135 of 139 people found the following review helpful
on April 24, 2000
I just finished reading The Neon Bible for the second time. Having read A Confederacy of Dunces years ago (and several times) I didn't know quite what to expect. Further, since I knew this was written at age 16 and withheld from print for years, I expected something a bit unpolished and simple. (To be honest I felt this might be another fine example of 20th Century money grubbing by hangers on.) This book is surely neither unpolished or simple. The story unfolds in a fashion that makes it hard to beleive that such a young author could have had so much inate skill. The charaters are real and well detailed. The story pulls you along but allows you to enjoy your trip. I cannot think of another book that fits in this class. The southern flavor compares well with Welty, Edgerton, O'Connor and Sams. Well worth the investment of reading it twice.
51 of 54 people found the following review helpful
on October 23, 1999
In and of itself, this book is wonderful; pure and honest prose. What is truly amazing beyond the pithy language is the fact that a 16 year old wrote it. We all know the author for his fantastically famous C.O.D., and for those of us who love that book, this book is a treasure. An insight. Clearly, this author had many "voices" and at the age of 16, his "voice" was quite different. And quite wonderful. Having read both books many times, I still can't believe the same author write them. What a person of such enormous depth he must have been. And how tragic that he never got to experience the praise that was eventually lavished upon him. Priase he so fully deserved.
32 of 35 people found the following review helpful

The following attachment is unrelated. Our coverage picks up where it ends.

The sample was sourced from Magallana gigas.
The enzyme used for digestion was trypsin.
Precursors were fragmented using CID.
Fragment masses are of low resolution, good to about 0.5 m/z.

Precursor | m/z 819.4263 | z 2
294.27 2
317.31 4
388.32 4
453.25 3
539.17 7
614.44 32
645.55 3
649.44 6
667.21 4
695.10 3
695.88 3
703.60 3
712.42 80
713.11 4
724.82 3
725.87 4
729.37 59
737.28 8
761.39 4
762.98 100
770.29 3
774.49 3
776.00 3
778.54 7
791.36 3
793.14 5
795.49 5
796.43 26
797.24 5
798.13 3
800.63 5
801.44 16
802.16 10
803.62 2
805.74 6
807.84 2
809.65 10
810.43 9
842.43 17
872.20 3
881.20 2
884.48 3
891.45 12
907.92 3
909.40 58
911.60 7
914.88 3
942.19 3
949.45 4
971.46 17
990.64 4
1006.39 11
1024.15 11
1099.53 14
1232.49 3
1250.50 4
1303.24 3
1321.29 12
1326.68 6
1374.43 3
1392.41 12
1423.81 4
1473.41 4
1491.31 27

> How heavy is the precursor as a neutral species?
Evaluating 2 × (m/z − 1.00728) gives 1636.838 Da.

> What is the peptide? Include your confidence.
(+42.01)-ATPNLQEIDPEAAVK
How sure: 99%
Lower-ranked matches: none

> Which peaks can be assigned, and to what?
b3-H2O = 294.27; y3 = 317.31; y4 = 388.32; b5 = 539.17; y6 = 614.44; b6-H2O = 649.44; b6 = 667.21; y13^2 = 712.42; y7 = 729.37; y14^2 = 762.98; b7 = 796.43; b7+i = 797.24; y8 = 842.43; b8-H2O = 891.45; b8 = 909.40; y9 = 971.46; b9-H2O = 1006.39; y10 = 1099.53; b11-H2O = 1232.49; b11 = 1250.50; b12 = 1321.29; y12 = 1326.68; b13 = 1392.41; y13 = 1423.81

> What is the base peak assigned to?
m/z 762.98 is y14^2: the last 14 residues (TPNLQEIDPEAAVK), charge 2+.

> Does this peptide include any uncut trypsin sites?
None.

on October 28, 1997
Toole wrote only two books in his short life, and what markedly differing books they are! THE NEON BIBLE, although published last, was the first of Toole's novels, written when he was just a teen. While it lacks the much-touted satirical humor found in A CONFEDERACY OF DUNCES, THE NEON BIBLE is a valiant first effort, one deserving of the praise which came to Toole too late to provide the publishing opportunity he longed for.
Author Florence King has likened this novel to TO KILL A MOCKINGBIRD. And while it has much in common with the storytelling approach of Harper Lee's book, it more accurate to call THE NEON BIBLE a short, Southern version of A TREE GROWS IN BROOKLYN, told from the male perspective, of course. We listen, interested, as David tells us the story of his childhood in an isolated valley community. In his own way, David learns what Christianity is and is not. And as a young man he makes a difficult but realistic discovery: "They used to tell us in school to think for yourself, but you couldn't do that in the town."
I gave THE NEON BIBLE a 9, not a 10, primarily because of some unexplained anomolies in the plot. For example, he knows his Aunt Mae is not coming back for him, yet he quits his good job anyway, and we never know why. Plot points such as that one make you feel that the character has stopped thinking like a real person for a while.